Situation Critical: PACU Responds and Becomes our ICU Surge

May 13, 2020 | Humans of QCH

ICU patients in PACU is not new. Our surge protocol ensures that when there are more ICU patients than beds, PACU provides a safe space for care. Typically, these patients are cared for by the ICU team with support from the PACU team.

COVID challenged new thinking in caring for the critical care patients. It was determined that PACU would take the surge of non-COVID critical care patients and ICU would manage the COVID positive critical care patients. Sounds simple! Yes, PACU nurses are critically trained however their focus is on the post recovery of patients.

“From a PACU lens, not only has the staff been asked to change their clinical focus, they’ve had their environment change as well. They’ve gone from a recovery room to both a recovery room and an ICU,” says Susan Coates, PACU Clinical Manager.

PACU is first and foremost a recovery room, staffed by critical care nurses. They care for patients who have just come out of surgery, manage the effects of anesthesia, and educate their patients and the families on post-surgical care. They are the friendly face a patient sees when they first wake up; the person who treats post-op symptoms and comforts the patients who wake up a little disoriented or scared after surgery. Their environment is fast-paced, and the PACU nurse is trained to make crucial decisions quickly.

ICU is a different ballgame, even for these critical care nurses. The patients who end up in ICU are critically ill, unstable, unconscious and require a very specific kind of care. While the patients who are brought to PACU from ICU are considered more stable, they are still an admitted ICU patient and quite unwell. The PACU team was challenged to enhance and update their knowledge and skills specific to the ICU patient.

“In the beginning, the nurses were concerned about meeting the needs of the patient specific to ICU,” Susan begins. “But we had a lot of support: Nursing Professional Practice provided 24 hour a day bedside support; Renée Chauvin a Critical Care leader working in Organizational Development, arranged and taught a critical care course to support the learning needs of the PACU nurses.” To the changes in care focus, PACU does not have clinical electronic documentation, which was another huge hurdle they had to face. “Clinical Informatics provided them with education for online documentation and continued support for that particular skill.” Remarkable when you realize the technology, they were required to learn in just a few short weeks compared to the rest of the hospital who have been utilizing electronic documentation for a few years. “A lot of people benefited from all these resources. We can’t speak highly enough of the ICU nurses who came to PACU to work collaboratively alongside the PACU nurses in delivering excellent care for our critical care patients.”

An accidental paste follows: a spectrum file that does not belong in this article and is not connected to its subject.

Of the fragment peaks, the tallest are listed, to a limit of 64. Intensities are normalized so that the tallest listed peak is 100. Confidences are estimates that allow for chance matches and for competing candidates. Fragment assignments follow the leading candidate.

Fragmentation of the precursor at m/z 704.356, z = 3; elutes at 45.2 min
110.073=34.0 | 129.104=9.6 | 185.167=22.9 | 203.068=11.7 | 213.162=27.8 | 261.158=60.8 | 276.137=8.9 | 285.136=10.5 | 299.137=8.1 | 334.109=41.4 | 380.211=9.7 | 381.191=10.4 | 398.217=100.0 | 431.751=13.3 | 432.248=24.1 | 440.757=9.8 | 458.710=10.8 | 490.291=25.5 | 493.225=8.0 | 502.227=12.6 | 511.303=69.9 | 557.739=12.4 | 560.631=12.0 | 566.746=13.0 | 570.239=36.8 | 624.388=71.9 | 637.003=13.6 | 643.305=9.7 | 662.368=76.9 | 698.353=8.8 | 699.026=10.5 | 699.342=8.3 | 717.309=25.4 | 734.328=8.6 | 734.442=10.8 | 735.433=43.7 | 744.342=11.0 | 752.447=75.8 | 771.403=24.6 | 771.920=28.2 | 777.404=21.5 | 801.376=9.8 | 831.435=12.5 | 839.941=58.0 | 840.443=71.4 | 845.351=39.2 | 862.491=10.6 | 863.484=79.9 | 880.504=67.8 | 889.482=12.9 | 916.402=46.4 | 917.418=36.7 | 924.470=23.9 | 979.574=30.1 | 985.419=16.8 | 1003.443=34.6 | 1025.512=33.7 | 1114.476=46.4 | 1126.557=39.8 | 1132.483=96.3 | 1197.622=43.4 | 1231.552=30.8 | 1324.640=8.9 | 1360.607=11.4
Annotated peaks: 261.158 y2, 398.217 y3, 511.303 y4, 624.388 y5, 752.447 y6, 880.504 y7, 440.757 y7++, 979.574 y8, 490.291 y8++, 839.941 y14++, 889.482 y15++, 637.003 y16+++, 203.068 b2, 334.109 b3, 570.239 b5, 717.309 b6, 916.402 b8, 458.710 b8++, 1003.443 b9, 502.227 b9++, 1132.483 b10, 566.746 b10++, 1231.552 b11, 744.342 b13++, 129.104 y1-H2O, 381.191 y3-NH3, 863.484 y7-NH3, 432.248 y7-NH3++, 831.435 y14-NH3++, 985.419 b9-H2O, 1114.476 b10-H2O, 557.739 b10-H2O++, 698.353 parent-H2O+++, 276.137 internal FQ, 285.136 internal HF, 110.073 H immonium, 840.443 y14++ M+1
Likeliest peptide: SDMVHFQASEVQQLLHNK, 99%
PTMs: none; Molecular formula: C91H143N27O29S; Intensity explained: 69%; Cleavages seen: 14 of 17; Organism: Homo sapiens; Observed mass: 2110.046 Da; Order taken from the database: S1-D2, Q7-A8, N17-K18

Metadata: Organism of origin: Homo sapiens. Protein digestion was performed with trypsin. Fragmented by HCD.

When asked about their first day as a surge unit, Susan laughed. “Oh, that is a day I will never forget. It was stressful and emotional for everyone, especially in the first week. We identified and resolved gaps in our resources, equipment, supplies and processes that were required to manage the care of an ICU patient in the PACU environment. As these things started to align the staff rose to the challenge of what they were being asked to do.”

That first week is very different compared to how things are running a month later. “The staff have everything under control and the care of the patients has continued to be the focus. Before the nurses were still figuring out how to document on the computer and were nervous working outside of their speciality. Now, they can manage it all quite skillfully.

This situation has provided the staff with the opportunity to enhance their critical care skills, something that excited quite a few of them. “I had a nurse call me and share how she was pleased that she was able to effectively manage a ventilated patient with a tracheostomy independently.” She was quite proud of herself – and rightfully so! This was something she hadn’t done in 15 years. She is a confident and well-respected nurse who takes great pride in the care she provides to her patients. It was nice to hear that gratification in her voice, that she was able to tackle that skill and feel comfortable that she had carried it out in a professional and safe manner.”

So, how have the staff been during this transition? “They’ve been great – flexible, and very willing to learn. They’ve really put themselves out there in this unprecedented time. It speaks volumes to the commitment of the entire team,” Susan says. It’s inspiring, seeing the strides the team has made in their critical skills. “They’ve definitely recognized the expanded knowledge gained and their ability to be versatile in caring competently for any critical care patient."

When asked for any last words, Susan immediately lights up when she says this about her unit: “I couldn’t be prouder of the whole team. It hasn’t been easy, but they have risen to the occasion. They have come together as a team and demonstrated their professionalism and resilience in placing our QCH patients first.”